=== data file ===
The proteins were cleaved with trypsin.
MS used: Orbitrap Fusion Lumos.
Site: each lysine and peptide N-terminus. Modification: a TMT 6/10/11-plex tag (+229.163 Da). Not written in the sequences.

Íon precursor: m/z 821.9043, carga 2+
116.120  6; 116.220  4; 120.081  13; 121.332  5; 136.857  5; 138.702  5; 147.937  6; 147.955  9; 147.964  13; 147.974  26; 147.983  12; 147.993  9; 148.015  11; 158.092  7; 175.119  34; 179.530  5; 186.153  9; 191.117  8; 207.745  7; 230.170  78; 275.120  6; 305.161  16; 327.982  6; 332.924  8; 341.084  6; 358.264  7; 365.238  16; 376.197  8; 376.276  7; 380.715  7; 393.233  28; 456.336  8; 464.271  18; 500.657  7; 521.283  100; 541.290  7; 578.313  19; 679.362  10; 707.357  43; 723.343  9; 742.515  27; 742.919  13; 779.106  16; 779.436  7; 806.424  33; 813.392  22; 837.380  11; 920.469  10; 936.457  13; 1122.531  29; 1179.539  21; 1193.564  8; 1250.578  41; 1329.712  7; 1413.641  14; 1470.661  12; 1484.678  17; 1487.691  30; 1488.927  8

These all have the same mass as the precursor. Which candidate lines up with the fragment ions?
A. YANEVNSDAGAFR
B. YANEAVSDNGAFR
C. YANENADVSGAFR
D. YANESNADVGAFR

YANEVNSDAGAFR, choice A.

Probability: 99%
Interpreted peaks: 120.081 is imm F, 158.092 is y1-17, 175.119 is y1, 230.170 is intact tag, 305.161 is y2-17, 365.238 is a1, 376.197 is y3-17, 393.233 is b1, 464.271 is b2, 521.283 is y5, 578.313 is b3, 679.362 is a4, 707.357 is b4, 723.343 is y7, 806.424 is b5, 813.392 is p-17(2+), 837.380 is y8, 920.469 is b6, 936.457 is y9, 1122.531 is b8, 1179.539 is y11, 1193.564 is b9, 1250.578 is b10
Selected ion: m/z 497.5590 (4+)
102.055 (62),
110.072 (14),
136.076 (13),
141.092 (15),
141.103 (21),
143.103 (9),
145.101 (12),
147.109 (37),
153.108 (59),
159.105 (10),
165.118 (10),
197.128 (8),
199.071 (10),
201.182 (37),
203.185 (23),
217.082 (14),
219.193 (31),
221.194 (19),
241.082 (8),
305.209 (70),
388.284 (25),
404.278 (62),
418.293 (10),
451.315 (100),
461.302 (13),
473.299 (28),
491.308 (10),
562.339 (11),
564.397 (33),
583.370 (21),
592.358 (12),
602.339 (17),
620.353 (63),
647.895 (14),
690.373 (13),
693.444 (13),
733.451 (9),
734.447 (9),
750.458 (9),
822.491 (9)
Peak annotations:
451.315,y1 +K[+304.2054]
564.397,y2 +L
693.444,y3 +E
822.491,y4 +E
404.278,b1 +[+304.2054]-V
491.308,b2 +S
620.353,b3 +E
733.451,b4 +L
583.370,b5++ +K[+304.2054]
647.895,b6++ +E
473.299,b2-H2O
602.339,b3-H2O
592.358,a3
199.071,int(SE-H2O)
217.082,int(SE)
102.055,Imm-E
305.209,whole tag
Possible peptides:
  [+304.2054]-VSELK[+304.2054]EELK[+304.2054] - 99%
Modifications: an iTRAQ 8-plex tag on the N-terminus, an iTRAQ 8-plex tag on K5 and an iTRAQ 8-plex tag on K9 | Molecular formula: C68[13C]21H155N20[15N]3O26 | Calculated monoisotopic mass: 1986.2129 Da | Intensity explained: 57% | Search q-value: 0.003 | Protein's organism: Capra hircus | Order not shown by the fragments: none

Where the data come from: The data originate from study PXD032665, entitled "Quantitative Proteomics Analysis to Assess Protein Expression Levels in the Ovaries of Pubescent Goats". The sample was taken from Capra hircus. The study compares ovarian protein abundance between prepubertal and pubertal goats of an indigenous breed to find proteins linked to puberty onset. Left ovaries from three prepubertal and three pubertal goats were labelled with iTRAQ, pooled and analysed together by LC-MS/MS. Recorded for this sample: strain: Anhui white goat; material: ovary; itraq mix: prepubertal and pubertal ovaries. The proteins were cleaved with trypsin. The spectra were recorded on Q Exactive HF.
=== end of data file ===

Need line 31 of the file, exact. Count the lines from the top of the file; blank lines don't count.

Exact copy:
219.193 (31),